Most pro dems have stakes in retail or property…they cannot be so politically naive…

    …and most are sitting on one to two hundred thousand dollars a month as “legislators”…how can we expect them to do the proper thing…

  11. gweiloeye says:

    @Stephen – shouldn’t have to translate the blog, all those muppets are quite capable of reading English, but I don’t think it being in Chinese would make any difference anyway. They still wouldn’t get it.

    @Bela – I think it is actually the meatballs (the whole horsemeat isue was a ruse)

  12. Jonathan Stanley says:

    @Gumshoe: The only people that live in TST are living in Chung King Mansions… in which case there’s all the Indian food you could eat anyway, as mainlanders would rather be seen dead than eating an Indian curry. :3

  13. Joe Friday LAPD says:

    The Chinese Communist Party is the devil’s spawn. Yet everybody in the establishment, and those who aspire, is willing to make deals with them. It boggles the mind because one day they will be held accountable, each and every one of them. “Wir haben es nicht gewuesst” is not going to fly then.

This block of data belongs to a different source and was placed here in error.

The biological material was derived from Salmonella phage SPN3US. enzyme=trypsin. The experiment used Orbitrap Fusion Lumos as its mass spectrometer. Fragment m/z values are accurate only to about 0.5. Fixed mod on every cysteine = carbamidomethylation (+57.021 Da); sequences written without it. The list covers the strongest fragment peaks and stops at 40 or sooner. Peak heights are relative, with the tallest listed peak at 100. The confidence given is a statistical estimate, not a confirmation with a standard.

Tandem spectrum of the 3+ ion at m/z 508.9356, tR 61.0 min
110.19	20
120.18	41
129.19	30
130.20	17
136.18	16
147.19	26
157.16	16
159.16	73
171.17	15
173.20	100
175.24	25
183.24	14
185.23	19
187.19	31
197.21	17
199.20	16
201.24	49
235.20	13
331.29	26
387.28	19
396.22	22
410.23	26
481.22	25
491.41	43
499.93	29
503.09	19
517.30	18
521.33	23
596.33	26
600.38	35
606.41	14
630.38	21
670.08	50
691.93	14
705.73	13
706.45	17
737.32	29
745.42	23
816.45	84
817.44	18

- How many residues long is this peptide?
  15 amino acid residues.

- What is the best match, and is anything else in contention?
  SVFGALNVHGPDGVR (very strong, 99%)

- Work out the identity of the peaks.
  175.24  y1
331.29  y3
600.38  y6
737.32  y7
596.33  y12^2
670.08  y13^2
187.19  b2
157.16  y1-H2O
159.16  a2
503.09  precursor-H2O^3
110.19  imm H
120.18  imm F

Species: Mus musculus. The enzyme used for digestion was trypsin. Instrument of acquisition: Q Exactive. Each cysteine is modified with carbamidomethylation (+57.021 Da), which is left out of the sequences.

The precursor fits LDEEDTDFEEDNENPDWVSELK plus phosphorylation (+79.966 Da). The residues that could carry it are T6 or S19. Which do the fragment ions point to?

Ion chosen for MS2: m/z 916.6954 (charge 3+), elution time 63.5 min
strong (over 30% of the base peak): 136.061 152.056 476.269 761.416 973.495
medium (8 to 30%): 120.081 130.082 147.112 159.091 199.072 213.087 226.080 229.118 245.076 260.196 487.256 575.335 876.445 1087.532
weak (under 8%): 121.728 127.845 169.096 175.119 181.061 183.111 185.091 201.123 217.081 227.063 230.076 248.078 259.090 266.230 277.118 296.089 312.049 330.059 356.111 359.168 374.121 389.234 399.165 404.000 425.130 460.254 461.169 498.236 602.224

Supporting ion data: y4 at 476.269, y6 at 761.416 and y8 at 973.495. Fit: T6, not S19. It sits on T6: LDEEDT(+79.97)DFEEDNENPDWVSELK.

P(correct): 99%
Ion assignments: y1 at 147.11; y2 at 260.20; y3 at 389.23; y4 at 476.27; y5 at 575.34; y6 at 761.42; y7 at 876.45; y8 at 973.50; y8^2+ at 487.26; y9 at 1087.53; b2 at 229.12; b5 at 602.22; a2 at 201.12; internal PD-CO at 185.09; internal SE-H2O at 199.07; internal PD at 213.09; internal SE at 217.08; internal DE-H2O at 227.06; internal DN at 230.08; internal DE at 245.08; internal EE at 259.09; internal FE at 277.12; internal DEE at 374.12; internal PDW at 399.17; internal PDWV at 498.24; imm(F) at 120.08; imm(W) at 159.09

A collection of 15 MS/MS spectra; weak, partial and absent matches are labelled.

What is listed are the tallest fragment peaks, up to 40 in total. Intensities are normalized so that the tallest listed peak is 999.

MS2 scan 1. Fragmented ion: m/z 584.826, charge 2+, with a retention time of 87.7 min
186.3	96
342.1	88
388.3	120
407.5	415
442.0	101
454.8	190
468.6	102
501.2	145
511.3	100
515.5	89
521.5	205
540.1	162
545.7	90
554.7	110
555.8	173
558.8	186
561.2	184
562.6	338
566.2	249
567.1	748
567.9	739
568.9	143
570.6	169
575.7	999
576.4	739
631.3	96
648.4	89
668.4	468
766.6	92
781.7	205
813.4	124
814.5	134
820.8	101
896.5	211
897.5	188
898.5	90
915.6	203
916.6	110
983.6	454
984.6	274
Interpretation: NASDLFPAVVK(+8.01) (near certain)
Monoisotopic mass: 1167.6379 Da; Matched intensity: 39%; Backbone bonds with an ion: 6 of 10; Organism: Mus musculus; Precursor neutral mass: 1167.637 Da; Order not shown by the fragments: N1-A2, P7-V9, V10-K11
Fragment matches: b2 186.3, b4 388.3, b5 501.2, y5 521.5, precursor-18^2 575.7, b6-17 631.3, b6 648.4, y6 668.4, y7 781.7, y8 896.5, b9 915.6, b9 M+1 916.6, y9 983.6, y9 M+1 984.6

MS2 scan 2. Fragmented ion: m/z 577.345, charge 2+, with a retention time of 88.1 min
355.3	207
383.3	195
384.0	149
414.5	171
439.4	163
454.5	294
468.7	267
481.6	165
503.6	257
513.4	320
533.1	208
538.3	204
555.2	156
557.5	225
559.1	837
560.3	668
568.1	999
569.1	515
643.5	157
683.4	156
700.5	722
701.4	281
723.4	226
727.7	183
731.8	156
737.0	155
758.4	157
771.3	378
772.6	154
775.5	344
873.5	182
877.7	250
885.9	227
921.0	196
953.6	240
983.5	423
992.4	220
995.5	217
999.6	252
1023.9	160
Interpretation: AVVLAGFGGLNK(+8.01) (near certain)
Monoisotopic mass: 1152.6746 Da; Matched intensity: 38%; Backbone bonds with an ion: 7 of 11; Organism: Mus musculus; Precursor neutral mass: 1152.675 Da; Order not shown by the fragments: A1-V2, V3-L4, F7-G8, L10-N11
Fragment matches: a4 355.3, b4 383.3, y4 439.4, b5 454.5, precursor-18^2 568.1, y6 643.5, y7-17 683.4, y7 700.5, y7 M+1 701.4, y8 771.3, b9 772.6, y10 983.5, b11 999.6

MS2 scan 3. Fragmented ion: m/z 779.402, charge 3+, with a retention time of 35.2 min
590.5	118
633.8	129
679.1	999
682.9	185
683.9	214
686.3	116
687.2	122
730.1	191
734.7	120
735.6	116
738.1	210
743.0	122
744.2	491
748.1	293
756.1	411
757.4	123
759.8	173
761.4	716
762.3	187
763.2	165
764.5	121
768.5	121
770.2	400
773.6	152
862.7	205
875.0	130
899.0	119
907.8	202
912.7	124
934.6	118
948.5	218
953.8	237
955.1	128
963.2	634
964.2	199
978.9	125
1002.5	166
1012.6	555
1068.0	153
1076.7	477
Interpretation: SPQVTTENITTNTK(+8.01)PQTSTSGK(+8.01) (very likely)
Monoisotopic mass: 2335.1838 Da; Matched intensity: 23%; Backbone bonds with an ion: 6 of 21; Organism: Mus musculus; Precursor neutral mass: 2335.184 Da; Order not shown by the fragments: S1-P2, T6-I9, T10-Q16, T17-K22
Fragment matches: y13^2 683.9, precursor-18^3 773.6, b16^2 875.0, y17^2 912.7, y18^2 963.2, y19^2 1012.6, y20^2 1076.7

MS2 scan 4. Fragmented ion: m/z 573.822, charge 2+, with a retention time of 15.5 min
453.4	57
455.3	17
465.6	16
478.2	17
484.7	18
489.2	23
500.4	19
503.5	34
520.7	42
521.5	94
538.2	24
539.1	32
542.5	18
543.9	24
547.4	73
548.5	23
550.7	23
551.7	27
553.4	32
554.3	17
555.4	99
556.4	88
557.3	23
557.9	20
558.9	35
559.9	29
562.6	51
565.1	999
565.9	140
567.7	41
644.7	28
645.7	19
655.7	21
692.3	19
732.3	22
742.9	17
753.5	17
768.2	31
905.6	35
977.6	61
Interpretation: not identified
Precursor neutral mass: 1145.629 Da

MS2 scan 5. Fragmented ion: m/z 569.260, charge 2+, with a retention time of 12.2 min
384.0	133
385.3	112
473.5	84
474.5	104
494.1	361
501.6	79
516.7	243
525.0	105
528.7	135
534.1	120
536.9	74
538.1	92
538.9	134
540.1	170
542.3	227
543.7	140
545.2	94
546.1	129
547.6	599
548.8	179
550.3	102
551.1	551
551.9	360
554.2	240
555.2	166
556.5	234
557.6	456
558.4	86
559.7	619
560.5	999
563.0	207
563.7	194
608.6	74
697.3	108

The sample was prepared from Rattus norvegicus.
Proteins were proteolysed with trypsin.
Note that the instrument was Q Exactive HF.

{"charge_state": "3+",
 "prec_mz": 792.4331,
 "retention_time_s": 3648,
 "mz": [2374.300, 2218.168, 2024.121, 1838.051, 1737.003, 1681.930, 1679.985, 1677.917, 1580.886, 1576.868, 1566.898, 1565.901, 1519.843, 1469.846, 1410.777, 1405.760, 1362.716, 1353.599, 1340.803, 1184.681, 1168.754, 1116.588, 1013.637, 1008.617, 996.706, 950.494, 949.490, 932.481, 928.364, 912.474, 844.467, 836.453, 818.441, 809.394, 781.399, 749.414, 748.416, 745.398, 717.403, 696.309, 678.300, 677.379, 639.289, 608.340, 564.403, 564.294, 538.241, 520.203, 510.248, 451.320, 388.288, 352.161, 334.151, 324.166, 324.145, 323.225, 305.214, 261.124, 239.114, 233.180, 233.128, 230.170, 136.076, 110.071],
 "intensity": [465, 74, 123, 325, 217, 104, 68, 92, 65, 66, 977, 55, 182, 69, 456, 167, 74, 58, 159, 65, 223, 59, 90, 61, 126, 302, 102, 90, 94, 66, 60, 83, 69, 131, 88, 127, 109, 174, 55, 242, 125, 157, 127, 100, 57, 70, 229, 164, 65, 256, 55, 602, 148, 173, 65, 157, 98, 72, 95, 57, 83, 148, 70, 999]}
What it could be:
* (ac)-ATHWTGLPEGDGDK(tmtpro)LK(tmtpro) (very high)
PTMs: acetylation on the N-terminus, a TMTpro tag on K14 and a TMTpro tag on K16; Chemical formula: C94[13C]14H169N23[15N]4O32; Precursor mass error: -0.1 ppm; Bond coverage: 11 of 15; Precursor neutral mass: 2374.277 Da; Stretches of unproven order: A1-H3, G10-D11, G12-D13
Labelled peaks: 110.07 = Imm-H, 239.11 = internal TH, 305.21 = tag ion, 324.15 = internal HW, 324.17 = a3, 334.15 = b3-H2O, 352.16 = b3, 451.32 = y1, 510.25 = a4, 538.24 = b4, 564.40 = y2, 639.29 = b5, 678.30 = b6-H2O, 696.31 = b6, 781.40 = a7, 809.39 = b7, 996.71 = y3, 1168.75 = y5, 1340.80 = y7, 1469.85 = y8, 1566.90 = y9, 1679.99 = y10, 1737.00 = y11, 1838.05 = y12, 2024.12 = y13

14. PropertyDeveloper says:

    Two impossible things before breakfast: an unusually cretinous piece by Alex Lo telling us CY is the best we’re likely to get; and a call to patriotism by gwailo Chugani, saying he and everyone should love “their” fatherland.

    Peking sneezes and the running dogs sniffle and snuffle in sympathy.

  15. I am surprised that so little has been made of the fact that the scumbag who started the fire in the Immigration Department which killed an Immigration officer has apparently been let back into HK on a one-way permit. Not only that, but he is running a business with DAB support advising other mainlanders on how to move here. I should think even a fair proportion of pro-establishment people would feel uneasy about an immigration policy that enables the mainland to dump human garbage like this on us – and about a political party that abets it.